Eugene He Founder, Ceramiracle

I think everyday in our first year was the worst day in business! We had no money, poor conversion, and we burnt half of our cash flow with a marketing agency that brought us literally no returns. We were also struggling to find our identity since our story is rather unique.

But what kept us going was our shared belief that we are doing more than just beauty with Ceramiracle. We are retelling stories of our families and people we love to inspire everyone around the world. Like I told my team, whether we make it or not doesn't really matter, but what matters most is we tried and did it together.

DANUTA DUDEK Founder, Cotarde

The worst day was when we got a big order with a very short deadline, and we physically struggled to make it happen as we ran out of one of the components due to a problem at the printer.

It was a wonderful thing with the order, but, then, we didn’t get much sleep for two weeks, spending days and nights trying to organize things around it. It was a nightmare.

Mehir Sethi CEO, Luscious Cosmetics

In more than a decade as a brand founder, the worst day for me at my business was a trademark infringement complaint filed against us by a bath bomb products brand who, it turns out, has a long history of being combative and bullying smaller brands, knowing they will balk at fighting back due to the huge expense of litigation.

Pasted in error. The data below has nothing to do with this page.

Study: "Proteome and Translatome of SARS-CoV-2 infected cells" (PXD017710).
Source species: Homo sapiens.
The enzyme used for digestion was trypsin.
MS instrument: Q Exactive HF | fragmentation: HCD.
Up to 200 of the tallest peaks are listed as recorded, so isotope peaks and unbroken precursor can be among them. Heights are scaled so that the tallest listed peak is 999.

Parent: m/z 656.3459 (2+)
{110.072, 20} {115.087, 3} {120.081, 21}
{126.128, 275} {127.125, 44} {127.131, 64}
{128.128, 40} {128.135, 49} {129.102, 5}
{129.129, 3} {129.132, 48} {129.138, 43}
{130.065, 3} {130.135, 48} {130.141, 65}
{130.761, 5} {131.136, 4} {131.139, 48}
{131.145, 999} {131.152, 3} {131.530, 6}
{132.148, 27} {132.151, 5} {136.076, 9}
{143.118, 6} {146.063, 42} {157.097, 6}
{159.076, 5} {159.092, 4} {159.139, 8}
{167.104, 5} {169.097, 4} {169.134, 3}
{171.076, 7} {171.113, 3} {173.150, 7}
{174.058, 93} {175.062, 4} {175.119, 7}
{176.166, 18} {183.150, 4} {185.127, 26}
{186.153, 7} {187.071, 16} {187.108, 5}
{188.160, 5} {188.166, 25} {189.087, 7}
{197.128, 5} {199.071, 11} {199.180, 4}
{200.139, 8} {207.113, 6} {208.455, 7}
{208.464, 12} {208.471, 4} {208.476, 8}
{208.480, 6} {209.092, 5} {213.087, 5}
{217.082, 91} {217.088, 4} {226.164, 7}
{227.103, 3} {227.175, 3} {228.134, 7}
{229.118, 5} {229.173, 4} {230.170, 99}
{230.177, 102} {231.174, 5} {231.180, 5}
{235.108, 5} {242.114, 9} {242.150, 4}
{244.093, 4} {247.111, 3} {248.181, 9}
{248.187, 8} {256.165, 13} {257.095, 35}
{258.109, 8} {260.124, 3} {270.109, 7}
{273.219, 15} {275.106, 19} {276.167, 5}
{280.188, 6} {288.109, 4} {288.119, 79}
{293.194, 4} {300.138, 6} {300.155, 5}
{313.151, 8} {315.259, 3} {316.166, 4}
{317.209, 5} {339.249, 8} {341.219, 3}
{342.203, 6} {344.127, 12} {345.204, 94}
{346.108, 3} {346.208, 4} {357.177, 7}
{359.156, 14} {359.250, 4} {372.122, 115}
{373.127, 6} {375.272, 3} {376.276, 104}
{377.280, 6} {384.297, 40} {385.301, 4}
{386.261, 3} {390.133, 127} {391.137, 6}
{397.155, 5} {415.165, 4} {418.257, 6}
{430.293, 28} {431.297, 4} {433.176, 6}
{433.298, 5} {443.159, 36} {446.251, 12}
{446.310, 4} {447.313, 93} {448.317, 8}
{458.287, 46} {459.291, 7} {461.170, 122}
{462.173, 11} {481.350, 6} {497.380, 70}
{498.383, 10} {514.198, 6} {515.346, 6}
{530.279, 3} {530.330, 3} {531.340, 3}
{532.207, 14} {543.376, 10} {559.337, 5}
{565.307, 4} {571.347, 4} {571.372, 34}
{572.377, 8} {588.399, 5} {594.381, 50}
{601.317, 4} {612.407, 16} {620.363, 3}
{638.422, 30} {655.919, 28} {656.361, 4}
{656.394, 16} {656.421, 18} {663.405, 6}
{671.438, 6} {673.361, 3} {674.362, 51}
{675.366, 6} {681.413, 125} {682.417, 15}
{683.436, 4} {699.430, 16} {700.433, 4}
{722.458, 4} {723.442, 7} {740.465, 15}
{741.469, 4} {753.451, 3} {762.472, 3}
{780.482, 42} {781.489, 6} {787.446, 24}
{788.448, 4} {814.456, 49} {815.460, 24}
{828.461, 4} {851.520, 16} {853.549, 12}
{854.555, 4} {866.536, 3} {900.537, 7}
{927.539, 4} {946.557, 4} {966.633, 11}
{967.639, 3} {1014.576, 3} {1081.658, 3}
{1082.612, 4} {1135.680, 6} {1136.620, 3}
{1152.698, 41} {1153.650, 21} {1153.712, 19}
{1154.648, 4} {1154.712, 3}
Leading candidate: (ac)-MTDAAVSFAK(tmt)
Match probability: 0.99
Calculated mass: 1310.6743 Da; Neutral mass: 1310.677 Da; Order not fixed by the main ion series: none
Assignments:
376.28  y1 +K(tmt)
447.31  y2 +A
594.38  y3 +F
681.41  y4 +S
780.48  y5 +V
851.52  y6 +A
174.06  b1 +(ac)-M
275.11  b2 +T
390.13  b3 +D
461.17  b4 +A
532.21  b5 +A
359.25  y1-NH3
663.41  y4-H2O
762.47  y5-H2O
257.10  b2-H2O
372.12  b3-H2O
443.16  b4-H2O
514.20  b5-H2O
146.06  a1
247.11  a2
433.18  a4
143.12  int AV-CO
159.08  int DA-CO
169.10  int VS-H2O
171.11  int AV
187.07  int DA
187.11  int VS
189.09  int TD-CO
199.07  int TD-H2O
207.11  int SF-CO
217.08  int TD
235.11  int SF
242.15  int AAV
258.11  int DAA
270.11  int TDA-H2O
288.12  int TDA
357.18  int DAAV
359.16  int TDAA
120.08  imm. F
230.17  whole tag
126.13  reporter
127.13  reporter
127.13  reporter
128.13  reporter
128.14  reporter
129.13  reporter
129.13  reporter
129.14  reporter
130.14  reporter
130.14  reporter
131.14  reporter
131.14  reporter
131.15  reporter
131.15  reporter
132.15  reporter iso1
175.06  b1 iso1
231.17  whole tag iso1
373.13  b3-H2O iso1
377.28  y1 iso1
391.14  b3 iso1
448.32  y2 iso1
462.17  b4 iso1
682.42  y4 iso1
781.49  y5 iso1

Although there was no similarity found by the USPTO, we still had to hire lawyers and respond. It quickly became clear that, no matter what arguments we had, this was purely a matter of who has more money to burn in legal bills. I went through a series of intense emotions from anger, frustration to helplessness, but luckily found support in my team and mentors, who urged me to consider not only my own hard work, but also more than 600 people whose jobs I was directly responsible for.

Initially, the demand was that we completely change our brand name, which meant losing 10 years of hard earned brand equity, social and media mentions, and so much more. It was looking like a death sentence, and it took everything I had to keep my focus and judgment on track to make sure my business and everyone employed in it would survive.

Calls to other business owners who had been bullied by this brand, none of whom wanted to speak openly about it, led me to the conclusion that a protracted legal fight was out of the question with our limited resources. It took more than seven months and over $60,000 in legal bills to finally come to an arrangement where we would keep our name, but rebrand by adding another word before it.

Looking back now, I see the positive side and believe a rebrand would do us good by refreshing our logo and messaging. We’re currently underway and things are looking great, current and better than ever.

EVELYNE NYAIRO Founder, Ellie Bianca

There are ups and downs in building any successful business, especially one in an extremely competitive industry like ours. The challenges come in different forms from cash flow management, juggling strategy development and implementation with day-to-day tasks, staff management to keeping customers happy.